When he’s not wiring up oversized ceramic apples or lighting strange brick clay cooking pots here at Eastnor Pottery, digital and creative maestro Ashley Brown gets to work on some pretty amazing projects.
He is currently Artist in Residence at Pervasive Media at the Watershed in Bristol having successfully applied for the post earlier this year.
Catch up with what he’s up to by visiting his blog.
Brilliant day today with Ash introducing tech and LED lights into the cooking pots.
Here’s a wee video clip of the xylophone in action.
The last time I smoked fired some pottery, it was with a load of excited 4 yr olds from Evesham Nursery School at their amazing Forest School site in Worcestershire.
It was great to re-visit the technique here at the Pottery and marvel at the way the smoke draws and designs across the brick clay surface.
These terracotta beauties will form part of the xylophone extravaganza destined for Coningsby Medieval Museum in Hereford.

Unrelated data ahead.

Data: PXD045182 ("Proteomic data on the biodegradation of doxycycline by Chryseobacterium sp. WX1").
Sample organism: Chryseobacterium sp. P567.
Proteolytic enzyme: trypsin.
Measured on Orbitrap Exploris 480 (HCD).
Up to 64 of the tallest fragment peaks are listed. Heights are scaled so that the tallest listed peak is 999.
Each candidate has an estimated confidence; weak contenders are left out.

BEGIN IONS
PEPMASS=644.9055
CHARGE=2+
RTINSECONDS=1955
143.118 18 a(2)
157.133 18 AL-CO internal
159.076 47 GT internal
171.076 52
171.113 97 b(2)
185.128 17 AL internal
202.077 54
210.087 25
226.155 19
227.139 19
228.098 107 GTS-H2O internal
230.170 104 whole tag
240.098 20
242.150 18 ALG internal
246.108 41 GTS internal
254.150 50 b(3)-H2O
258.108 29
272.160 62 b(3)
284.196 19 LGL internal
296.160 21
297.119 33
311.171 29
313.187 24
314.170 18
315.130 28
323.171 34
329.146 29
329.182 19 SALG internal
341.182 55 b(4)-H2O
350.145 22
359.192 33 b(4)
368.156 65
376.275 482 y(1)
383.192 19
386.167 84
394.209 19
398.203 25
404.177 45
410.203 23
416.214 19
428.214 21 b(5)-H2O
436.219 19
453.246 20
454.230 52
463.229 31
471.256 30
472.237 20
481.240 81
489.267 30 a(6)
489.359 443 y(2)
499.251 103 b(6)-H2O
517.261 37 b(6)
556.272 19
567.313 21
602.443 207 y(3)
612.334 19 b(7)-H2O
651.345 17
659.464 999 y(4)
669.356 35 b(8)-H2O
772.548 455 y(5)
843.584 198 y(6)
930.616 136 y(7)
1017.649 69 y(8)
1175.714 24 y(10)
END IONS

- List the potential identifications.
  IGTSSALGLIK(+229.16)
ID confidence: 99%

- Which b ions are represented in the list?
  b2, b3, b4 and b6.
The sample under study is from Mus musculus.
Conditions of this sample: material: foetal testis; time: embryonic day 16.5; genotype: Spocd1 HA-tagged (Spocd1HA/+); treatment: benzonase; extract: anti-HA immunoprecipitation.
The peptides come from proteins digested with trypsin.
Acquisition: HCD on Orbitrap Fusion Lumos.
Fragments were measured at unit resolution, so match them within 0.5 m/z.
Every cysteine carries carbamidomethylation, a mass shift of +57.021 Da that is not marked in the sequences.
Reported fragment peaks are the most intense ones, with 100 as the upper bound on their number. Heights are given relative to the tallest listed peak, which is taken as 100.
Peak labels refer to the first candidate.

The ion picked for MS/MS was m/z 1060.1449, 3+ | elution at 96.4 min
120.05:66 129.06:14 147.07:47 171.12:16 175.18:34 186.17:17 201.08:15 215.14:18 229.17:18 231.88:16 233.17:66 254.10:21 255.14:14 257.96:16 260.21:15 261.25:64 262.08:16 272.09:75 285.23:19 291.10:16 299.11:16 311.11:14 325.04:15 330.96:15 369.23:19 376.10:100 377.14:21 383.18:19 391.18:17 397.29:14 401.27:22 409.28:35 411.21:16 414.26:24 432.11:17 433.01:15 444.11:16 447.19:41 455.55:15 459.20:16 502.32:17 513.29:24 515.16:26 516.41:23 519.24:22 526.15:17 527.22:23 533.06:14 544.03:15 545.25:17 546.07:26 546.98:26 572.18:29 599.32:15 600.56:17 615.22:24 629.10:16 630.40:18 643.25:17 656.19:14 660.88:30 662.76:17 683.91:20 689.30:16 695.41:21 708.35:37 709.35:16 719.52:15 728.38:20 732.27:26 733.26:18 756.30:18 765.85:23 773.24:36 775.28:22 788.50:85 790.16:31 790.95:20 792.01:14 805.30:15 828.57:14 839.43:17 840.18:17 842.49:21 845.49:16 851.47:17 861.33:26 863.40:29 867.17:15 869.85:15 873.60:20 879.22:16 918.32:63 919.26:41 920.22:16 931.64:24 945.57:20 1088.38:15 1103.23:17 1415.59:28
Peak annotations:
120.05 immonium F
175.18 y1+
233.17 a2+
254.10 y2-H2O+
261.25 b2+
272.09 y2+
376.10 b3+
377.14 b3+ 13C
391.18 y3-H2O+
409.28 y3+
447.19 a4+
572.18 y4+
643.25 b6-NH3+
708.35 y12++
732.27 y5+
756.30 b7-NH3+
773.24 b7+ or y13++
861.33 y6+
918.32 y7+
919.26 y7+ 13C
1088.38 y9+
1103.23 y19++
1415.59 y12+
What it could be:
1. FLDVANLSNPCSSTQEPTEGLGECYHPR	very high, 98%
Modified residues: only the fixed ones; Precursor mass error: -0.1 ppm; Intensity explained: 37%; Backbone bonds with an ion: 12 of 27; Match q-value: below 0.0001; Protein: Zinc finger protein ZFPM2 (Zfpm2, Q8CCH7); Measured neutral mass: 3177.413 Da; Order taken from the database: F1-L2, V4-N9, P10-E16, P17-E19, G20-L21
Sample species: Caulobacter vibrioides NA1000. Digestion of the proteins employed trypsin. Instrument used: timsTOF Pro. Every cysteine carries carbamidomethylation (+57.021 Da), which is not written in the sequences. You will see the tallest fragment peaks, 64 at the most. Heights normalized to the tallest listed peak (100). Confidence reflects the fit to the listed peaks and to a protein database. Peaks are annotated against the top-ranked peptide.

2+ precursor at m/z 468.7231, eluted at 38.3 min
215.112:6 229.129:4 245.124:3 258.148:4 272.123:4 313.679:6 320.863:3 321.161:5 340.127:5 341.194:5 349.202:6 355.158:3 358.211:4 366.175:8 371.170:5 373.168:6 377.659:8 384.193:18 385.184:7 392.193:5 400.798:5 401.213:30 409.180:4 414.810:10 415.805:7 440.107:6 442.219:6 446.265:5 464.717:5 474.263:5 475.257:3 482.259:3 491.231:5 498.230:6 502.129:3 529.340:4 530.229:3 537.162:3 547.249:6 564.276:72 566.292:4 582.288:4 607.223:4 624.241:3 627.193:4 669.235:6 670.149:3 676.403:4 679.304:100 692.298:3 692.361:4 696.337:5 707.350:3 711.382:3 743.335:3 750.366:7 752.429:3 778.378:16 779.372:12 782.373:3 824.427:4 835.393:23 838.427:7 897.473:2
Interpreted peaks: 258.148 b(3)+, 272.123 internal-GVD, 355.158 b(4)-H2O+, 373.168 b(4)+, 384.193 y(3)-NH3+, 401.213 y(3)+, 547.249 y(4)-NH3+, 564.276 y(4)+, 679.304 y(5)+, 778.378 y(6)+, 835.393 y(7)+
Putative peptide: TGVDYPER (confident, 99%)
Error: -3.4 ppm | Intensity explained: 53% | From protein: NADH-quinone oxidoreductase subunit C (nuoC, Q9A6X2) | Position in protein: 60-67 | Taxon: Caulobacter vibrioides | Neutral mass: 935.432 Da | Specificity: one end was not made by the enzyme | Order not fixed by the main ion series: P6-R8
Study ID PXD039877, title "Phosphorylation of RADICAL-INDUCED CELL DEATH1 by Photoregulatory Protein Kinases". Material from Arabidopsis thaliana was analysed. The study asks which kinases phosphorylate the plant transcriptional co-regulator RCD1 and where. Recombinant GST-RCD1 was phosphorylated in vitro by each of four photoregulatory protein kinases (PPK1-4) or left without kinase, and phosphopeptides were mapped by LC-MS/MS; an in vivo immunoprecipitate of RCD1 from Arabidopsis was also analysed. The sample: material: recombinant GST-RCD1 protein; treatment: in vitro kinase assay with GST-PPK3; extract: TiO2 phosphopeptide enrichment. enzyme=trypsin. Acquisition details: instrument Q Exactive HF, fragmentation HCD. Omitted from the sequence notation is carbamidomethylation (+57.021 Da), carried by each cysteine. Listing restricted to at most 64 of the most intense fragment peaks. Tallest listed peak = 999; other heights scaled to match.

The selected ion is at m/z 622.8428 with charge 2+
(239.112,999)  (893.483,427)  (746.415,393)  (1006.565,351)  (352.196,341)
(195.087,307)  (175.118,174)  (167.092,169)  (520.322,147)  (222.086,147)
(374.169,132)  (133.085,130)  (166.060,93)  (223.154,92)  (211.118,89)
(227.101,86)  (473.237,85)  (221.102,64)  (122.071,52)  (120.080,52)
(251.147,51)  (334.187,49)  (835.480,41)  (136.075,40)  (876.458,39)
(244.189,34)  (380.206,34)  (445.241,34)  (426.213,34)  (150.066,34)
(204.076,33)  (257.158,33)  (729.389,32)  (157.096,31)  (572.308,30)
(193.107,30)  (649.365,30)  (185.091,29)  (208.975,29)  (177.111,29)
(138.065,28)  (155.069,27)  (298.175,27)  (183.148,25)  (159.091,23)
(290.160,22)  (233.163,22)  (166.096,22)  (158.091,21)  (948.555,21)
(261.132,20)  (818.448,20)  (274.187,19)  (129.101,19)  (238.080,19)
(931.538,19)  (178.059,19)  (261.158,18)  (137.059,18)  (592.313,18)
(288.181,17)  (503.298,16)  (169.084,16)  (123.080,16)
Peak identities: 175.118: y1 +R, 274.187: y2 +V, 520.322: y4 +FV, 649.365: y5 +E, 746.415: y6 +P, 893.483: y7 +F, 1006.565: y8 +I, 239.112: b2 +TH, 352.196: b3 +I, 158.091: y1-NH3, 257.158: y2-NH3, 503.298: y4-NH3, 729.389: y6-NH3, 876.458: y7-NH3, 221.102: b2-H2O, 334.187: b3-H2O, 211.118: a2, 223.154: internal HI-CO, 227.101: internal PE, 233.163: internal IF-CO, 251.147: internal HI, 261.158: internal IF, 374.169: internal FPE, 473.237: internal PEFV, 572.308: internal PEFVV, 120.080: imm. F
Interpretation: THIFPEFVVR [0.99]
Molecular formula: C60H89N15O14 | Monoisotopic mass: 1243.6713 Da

Spent an inspiring day yesterday working with electronic wizard and creative Ash Brown installing technical gubbings into ceramic apples destined for the Cider Museum.
When you touch one of the bronze leaves, a note is emitted. You can play ’10 green bottles’ if you trigger the apples in the correct sequence. I cant profess to properly understanding how it all works – but it just does – beautifully!
I have been contemplating short, relevant and instantly recognisable tunes to encourage Museum visitors to interact with the work. Mainly for the interpretation – “See if you can play…..” that kind of thing.
We have 10 green bottles for the Cider Museum, Oranges & Lemons for Coningsby Medeival Museum and I proposed ‘Row row row your boat’ for the waterworks. When I mooted the idea with Museum director Noel and he came back with a much more suitable suggestion – this is what he had to say:
“The nursery rhyme tune we associate with the Museum is Jack and Jill went up the hill to fetch a pale of water; Jack fell down and broke his crown and Jill came tumbling after.
This rhyme is most especially apt in these circumstances as the rhyme is thought to be an account of King Charles I’s attempt to reform the tax on liquid measures. When Parliament rejected his suggestion, he instead made sure that the volume was reduced on half- and quarter-pints, known as jacks and gills, respectively. This fits perfectly with your pots!”
Couldn’t agree more Noel!